This time, the topic is Ken Brett. It was four years ago last week than Kemer succumbed to brain cancer. I heard his name mentioned in conversation the previous month when I dined with some new co-workers. The spouse of my boss’ boss is an artist and when he found out I was a baseball fan, he mentioned that he used to be friends with Ken Brett. It seemed that Brett was an art buff (for the record, the 1974 Pirates media guide says that Brett’s hobby was photography) and had been involved with this fellow. He was supposed to meet Ken at the Dodger’s Spring Training site in 1980. He was called the day after he arrived and informed that Ken had been released and had left town. The person who placed the call was former Pirate hurler Jerry Reuss. The big lefty informed the artist, that like Brett, he was interested in art. So, the artist and Reuss became buddies and the artist was on hand at the 1981 World Series.
MLB debut – entered a 9/27/67 contest in relief and pitched two innings for the Red Sox against the Indians
How acquired – was sent to the Pirates from Philadelphia even up for Dave Cash on October 18, 1973.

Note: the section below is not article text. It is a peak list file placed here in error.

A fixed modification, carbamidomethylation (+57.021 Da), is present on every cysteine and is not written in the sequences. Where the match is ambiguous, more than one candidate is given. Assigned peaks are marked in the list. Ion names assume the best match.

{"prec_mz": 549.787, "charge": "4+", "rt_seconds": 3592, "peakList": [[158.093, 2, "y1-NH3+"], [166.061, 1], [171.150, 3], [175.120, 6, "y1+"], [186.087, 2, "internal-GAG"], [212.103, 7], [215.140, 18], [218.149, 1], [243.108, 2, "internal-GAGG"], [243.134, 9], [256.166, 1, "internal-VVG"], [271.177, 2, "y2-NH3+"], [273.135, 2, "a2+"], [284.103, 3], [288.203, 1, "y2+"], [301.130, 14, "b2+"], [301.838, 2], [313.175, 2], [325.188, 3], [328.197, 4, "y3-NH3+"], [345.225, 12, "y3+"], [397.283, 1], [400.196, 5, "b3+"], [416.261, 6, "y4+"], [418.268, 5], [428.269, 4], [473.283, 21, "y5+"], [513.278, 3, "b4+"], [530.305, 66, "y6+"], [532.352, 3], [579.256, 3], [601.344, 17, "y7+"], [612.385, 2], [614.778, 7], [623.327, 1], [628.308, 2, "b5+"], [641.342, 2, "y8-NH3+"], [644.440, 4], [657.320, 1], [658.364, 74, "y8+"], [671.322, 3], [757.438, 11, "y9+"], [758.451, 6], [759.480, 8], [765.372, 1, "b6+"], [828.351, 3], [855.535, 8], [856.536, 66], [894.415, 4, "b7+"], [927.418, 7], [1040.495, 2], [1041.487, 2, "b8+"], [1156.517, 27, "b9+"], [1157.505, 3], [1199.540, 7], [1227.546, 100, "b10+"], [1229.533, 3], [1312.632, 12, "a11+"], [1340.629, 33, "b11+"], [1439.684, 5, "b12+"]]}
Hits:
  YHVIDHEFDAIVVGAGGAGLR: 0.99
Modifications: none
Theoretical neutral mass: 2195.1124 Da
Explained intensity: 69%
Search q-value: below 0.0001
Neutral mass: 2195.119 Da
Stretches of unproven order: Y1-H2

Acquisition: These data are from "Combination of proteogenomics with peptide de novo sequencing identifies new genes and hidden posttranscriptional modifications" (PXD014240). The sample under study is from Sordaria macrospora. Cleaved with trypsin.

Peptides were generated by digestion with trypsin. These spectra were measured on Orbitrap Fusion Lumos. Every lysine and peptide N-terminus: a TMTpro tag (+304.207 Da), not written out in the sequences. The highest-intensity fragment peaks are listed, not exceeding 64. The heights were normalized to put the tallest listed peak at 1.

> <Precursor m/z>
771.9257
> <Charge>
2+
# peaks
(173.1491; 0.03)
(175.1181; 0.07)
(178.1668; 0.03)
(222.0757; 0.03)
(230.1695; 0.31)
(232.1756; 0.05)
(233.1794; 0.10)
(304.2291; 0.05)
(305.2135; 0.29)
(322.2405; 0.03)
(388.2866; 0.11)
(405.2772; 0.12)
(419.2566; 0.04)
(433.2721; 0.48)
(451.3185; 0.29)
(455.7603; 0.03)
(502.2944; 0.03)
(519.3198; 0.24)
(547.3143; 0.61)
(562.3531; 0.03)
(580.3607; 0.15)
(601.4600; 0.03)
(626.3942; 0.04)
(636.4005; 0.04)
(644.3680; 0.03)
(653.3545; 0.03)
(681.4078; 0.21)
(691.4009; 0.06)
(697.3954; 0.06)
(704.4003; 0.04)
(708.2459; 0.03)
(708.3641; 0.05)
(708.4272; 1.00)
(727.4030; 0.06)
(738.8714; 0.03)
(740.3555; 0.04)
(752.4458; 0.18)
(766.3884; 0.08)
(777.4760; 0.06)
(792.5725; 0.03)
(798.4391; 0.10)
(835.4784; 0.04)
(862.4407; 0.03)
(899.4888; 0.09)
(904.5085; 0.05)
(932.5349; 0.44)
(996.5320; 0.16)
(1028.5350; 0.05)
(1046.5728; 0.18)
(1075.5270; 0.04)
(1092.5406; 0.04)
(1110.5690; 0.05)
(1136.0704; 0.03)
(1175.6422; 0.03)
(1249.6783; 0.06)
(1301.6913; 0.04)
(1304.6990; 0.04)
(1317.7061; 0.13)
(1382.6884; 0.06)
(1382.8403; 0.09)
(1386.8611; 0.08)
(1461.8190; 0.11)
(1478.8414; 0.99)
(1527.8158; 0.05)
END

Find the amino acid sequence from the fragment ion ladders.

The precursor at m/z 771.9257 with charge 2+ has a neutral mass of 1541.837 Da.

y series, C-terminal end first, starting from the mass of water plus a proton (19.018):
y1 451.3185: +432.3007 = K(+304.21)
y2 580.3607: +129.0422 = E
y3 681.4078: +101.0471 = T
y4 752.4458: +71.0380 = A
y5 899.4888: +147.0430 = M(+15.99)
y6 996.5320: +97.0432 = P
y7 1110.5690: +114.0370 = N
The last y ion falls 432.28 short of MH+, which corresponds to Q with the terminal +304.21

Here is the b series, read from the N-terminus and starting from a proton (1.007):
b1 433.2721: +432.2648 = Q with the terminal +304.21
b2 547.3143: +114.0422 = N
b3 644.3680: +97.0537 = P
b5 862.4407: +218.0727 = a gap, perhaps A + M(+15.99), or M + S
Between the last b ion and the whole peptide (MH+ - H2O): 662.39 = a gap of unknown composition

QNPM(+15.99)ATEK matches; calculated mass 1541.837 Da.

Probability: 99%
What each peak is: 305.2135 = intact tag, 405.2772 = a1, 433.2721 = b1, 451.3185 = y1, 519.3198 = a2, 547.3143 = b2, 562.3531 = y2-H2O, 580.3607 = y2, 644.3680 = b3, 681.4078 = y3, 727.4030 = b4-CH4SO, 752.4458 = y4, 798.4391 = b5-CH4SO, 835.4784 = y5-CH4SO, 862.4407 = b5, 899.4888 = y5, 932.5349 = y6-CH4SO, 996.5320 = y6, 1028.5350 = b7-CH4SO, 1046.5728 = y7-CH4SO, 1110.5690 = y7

Bucco debut – received a no decision on 4/10/74 against Montreal. He went 4-1/3 and gave up five earned runs.
First win – 9/12/69. He allowed three runs in 7-2/3 innings against the Bombers. He also went 3-3 (collecting his first ML hit) with a homer and three RBI, foreshadowing his success with the bat.
Last win – got one out on 8/24/81 against Detroit. He whiffed Richie Hebner to end the top of the 7th and Amos Otis doubled home George Brett with the winning run in the bottom of the frame.
Final ML game – 10/3/81. Gave up a run in two innings of work for KC against Oakland.
Final game as a Bucco – Game 2 of the 1975 NLCS against the Big Red Machine. Kemer was the third of four Bucco pitchers as the Pirates lost to Fred Norman. Tony Perez drove in three including a homer off of starter Jim Rooker.
How he got away – Following the 1975 season, Brett, Dock Ellis and Willie Randolph were traded to the Bombers for Doc Medich and nothing else. Terrible, terrible trade. Brett even up for Medich would’ve been bad. Throw in Ellis, who had a couple good years left, and Randolph, who would become an All-Star, and you have a disaster.
1967 World Series – because of an injury to Sparky Lyle, Brett was on the 1967 World Series roster for the BoSox. He appeared in two games, becoming the youngest World Series ball chucker ever. Not only that, but he had appeared in just one regular season game in 1967. So, he played in more post-season games than he did regular season games, which I’m certain has to be rare.
Brush with greatness – is the older brother of HOFer George Brett
Brush with greatness, part 2 – gave up #700 to Hank Aaron
Who says pitchers can’t hit – Brett owns a 94 OPS+ for his career in 347 at bats. In four straight starts in June of 1973, Brett homered. The dingers came off of Bill Greif, Charlie Hough, Ray Sadecki and Tom Walker.